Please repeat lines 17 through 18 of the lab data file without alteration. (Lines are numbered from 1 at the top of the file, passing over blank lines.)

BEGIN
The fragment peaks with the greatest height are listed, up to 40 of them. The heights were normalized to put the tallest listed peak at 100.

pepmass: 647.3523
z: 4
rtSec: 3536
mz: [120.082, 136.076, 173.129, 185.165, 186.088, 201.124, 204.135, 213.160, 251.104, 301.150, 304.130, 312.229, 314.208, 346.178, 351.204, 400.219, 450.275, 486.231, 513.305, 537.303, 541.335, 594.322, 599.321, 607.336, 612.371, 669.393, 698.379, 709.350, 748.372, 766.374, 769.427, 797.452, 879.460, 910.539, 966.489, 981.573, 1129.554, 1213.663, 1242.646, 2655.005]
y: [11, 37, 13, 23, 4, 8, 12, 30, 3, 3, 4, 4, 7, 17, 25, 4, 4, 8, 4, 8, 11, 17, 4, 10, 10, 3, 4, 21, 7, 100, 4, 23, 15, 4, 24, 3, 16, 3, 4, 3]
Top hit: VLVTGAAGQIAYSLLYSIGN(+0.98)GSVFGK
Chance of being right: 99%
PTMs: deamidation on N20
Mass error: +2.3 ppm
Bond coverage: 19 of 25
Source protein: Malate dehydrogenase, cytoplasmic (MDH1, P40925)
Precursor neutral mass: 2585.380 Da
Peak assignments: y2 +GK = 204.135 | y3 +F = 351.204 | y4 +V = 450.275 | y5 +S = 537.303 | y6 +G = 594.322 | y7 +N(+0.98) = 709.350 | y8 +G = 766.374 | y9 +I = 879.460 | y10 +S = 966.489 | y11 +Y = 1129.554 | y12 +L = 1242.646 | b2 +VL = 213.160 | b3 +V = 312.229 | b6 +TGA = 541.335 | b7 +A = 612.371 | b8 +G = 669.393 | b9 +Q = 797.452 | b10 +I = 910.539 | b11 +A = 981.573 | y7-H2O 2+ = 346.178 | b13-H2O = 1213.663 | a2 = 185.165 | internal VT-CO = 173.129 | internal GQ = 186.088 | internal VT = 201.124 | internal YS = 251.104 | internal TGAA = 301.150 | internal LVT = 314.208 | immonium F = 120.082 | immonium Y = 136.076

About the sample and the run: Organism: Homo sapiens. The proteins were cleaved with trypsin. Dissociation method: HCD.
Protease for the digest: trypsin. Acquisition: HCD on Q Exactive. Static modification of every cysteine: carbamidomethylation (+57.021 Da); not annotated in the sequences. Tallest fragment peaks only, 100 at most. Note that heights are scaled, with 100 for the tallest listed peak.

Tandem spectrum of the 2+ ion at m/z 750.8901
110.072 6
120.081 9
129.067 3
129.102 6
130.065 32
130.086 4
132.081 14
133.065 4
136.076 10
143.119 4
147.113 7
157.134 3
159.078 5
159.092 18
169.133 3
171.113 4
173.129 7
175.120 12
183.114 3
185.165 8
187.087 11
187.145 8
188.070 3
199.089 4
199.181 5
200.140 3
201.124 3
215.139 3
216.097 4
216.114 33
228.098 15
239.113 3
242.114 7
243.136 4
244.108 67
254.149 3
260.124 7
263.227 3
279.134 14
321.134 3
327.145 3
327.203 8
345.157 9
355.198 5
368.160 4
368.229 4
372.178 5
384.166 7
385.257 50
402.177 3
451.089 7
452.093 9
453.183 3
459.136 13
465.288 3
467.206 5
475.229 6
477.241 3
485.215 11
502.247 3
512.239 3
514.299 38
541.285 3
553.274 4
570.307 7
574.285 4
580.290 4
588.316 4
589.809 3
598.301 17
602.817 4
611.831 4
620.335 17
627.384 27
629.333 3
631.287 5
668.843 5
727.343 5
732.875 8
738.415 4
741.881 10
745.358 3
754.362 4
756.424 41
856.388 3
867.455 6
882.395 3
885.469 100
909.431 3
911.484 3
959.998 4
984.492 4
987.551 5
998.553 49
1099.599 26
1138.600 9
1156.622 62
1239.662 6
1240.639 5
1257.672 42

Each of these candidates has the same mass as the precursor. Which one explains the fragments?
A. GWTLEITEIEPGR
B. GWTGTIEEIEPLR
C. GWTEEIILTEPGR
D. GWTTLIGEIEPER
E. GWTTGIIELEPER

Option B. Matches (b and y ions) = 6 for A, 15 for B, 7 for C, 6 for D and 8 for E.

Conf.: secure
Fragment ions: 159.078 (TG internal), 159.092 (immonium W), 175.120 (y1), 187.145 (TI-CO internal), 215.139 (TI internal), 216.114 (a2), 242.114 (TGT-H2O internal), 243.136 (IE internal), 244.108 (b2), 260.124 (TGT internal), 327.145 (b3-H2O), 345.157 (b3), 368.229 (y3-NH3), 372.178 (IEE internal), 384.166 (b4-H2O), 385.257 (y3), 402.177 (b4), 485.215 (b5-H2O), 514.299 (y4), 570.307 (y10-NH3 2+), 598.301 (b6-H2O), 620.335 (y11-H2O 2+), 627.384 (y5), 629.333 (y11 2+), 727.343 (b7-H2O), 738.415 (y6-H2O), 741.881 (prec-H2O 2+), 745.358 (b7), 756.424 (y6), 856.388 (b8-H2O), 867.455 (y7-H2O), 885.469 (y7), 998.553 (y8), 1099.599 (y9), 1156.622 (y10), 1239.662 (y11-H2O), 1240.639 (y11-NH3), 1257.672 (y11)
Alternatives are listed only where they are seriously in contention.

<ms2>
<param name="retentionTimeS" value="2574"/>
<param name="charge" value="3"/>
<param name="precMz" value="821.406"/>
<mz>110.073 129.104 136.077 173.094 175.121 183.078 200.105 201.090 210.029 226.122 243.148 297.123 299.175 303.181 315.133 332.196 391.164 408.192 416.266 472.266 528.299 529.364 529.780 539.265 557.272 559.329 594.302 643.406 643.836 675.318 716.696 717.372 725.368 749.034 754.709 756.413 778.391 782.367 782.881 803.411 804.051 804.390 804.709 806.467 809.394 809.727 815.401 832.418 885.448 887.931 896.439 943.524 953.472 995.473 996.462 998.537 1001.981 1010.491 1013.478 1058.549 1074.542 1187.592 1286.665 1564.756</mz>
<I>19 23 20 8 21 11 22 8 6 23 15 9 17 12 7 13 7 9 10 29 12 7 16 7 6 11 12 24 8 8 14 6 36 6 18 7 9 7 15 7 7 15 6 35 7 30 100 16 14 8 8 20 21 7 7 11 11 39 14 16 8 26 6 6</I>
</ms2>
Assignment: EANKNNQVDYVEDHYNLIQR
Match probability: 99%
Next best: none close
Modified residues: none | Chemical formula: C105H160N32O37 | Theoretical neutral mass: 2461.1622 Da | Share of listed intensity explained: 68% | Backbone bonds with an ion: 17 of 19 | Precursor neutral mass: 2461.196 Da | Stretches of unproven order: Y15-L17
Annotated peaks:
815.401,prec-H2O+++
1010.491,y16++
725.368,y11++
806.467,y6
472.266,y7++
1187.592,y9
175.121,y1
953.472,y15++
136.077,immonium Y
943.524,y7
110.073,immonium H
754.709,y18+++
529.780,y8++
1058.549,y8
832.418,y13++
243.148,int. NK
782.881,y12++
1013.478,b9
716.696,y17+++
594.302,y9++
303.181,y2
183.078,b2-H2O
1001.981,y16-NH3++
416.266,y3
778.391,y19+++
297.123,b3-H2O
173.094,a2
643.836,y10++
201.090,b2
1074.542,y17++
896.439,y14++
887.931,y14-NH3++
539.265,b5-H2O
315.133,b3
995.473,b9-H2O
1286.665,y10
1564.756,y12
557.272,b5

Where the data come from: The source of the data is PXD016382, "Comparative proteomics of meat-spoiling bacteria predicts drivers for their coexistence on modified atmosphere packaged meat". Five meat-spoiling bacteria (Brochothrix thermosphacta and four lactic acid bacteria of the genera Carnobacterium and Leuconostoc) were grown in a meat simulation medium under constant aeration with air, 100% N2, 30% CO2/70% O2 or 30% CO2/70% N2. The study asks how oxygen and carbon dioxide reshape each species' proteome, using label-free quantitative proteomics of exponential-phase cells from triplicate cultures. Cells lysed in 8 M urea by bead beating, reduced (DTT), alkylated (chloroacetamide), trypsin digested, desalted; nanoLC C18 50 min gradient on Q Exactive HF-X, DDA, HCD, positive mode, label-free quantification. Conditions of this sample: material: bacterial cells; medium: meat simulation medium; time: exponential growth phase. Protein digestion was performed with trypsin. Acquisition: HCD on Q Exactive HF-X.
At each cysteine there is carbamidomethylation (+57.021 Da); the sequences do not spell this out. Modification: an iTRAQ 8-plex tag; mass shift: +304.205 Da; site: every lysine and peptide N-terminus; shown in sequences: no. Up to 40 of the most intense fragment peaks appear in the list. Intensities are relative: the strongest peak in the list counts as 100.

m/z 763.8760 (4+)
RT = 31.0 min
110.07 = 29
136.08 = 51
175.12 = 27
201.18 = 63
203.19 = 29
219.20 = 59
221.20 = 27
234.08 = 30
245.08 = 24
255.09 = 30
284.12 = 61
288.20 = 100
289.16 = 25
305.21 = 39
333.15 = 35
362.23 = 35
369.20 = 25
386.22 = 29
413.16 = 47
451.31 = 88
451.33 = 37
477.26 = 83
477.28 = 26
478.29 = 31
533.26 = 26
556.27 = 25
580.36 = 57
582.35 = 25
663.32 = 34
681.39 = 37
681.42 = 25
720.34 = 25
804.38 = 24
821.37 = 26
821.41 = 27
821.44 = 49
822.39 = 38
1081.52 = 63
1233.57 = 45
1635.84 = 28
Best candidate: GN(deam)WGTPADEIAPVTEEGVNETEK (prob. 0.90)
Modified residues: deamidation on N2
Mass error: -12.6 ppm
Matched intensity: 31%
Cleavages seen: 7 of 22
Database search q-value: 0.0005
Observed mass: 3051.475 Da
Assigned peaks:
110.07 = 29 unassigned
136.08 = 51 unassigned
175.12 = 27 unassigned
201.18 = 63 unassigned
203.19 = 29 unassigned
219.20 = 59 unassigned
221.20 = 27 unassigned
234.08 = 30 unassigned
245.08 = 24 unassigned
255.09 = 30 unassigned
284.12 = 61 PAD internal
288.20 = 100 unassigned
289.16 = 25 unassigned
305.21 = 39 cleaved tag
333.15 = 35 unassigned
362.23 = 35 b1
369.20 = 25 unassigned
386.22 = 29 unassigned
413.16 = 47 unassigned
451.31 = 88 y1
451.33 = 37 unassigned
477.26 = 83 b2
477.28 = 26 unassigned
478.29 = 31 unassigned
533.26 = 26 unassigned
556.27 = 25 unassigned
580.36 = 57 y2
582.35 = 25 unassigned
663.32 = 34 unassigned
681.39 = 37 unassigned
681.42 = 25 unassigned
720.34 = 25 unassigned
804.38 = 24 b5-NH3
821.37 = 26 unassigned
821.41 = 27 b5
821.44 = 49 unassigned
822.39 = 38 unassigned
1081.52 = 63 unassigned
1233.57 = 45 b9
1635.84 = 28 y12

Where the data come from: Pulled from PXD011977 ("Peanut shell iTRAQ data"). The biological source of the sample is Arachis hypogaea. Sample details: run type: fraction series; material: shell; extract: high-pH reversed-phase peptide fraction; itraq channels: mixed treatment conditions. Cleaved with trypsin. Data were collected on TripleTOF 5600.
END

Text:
Tandem spectrum of the 2+ ion at m/z 750.8901
110.072 6